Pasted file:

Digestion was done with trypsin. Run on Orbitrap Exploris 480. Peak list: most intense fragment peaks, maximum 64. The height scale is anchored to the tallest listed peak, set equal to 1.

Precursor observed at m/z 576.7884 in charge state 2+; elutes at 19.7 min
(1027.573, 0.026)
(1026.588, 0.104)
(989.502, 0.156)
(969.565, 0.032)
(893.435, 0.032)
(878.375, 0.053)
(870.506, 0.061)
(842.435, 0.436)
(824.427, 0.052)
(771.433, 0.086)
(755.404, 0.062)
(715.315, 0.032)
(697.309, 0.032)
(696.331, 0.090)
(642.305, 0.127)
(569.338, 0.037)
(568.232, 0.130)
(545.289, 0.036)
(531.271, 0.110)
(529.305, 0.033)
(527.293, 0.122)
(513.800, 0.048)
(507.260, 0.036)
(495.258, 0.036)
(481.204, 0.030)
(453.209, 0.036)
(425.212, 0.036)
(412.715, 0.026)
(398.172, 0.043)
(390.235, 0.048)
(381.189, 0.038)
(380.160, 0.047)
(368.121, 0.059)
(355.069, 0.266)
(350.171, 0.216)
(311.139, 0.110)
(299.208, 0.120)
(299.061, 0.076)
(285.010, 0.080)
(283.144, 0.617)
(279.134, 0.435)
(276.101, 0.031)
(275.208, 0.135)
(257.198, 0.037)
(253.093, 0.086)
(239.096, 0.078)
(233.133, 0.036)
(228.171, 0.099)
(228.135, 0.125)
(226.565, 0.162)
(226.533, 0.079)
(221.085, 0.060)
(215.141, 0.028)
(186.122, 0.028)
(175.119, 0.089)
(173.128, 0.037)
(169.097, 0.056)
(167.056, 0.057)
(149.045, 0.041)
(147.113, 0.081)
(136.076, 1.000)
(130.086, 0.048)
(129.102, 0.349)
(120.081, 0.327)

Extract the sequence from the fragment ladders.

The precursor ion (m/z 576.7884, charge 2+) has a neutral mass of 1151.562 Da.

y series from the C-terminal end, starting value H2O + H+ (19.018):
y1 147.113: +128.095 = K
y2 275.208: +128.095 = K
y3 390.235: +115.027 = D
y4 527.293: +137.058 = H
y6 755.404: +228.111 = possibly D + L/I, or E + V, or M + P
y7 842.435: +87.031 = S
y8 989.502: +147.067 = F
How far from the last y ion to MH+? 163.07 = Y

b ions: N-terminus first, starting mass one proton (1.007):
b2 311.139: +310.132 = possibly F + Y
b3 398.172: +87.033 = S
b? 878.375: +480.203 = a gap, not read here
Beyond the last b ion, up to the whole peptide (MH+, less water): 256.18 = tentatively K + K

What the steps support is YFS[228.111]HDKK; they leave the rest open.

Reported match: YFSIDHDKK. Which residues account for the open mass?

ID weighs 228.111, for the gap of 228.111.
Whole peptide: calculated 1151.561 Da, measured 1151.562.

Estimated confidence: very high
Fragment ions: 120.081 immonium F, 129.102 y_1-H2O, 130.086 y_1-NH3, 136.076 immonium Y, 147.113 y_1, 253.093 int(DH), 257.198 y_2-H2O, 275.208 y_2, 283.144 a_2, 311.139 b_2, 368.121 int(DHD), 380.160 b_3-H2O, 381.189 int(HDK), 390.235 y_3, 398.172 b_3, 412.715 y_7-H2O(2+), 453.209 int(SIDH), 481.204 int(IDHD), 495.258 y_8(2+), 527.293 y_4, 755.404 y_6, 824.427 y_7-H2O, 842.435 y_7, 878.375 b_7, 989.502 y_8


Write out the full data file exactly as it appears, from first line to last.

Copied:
Digestion was done with trypsin. Run on Orbitrap Exploris 480. Peak list: most intense fragment peaks, maximum 64. The height scale is anchored to the tallest listed peak, set equal to 1.

Precursor observed at m/z 576.7884 in charge state 2+; elutes at 19.7 min
(1027.573, 0.026)
(1026.588, 0.104)
(989.502, 0.156)
(969.565, 0.032)
(893.435, 0.032)
(878.375, 0.053)
(870.506, 0.061)
(842.435, 0.436)
(824.427, 0.052)
(771.433, 0.086)
(755.404, 0.062)
(715.315, 0.032)
(697.309, 0.032)
(696.331, 0.090)
(642.305, 0.127)
(569.338, 0.037)
(568.232, 0.130)
(545.289, 0.036)
(531.271, 0.110)
(529.305, 0.033)
(527.293, 0.122)
(513.800, 0.048)
(507.260, 0.036)
(495.258, 0.036)
(481.204, 0.030)
(453.209, 0.036)
(425.212, 0.036)
(412.715, 0.026)
(398.172, 0.043)
(390.235, 0.048)
(381.189, 0.038)
(380.160, 0.047)
(368.121, 0.059)
(355.069, 0.266)
(350.171, 0.216)
(311.139, 0.110)
(299.208, 0.120)
(299.061, 0.076)
(285.010, 0.080)
(283.144, 0.617)
(279.134, 0.435)
(276.101, 0.031)
(275.208, 0.135)
(257.198, 0.037)
(253.093, 0.086)
(239.096, 0.078)
(233.133, 0.036)
(228.171, 0.099)
(228.135, 0.125)
(226.565, 0.162)
(226.533, 0.079)
(221.085, 0.060)
(215.141, 0.028)
(186.122, 0.028)
(175.119, 0.089)
(173.128, 0.037)
(169.097, 0.056)
(167.056, 0.057)
(149.045, 0.041)
(147.113, 0.081)
(136.076, 1.000)
(130.086, 0.048)
(129.102, 0.349)
(120.081, 0.327)

Extract the sequence from the fragment ladders.

The precursor ion (m/z 576.7884, charge 2+) has a neutral mass of 1151.562 Da.

y series from the C-terminal end, starting value H2O + H+ (19.018):
y1 147.113: +128.095 = K
y2 275.208: +128.095 = K
y3 390.235: +115.027 = D
y4 527.293: +137.058 = H
y6 755.404: +228.111 = possibly D + L/I, or E + V, or M + P
y7 842.435: +87.031 = S
y8 989.502: +147.067 = F
How far from the last y ion to MH+? 163.07 = Y

b ions: N-terminus first, starting mass one proton (1.007):
b2 311.139: +310.132 = possibly F + Y
b3 398.172: +87.033 = S
b? 878.375: +480.203 = a gap, not read here
Beyond the last b ion, up to the whole peptide (MH+, less water): 256.18 = tentatively K + K

What the steps support is YFS[228.111]HDKK; they leave the rest open.

Reported match: YFSIDHDKK. Which residues account for the open mass?

ID weighs 228.111, for the gap of 228.111.
Whole peptide: calculated 1151.561 Da, measured 1151.562.

Estimated confidence: very high
Fragment ions: 120.081 immonium F, 129.102 y_1-H2O, 130.086 y_1-NH3, 136.076 immonium Y, 147.113 y_1, 253.093 int(DH), 257.198 y_2-H2O, 275.208 y_2, 283.144 a_2, 311.139 b_2, 368.121 int(DHD), 380.160 b_3-H2O, 381.189 int(HDK), 390.235 y_3, 398.172 b_3, 412.715 y_7-H2O(2+), 453.209 int(SIDH), 481.204 int(IDHD), 495.258 y_8(2+), 527.293 y_4, 755.404 y_6, 824.427 y_7-H2O, 842.435 y_7, 878.375 b_7, 989.502 y_8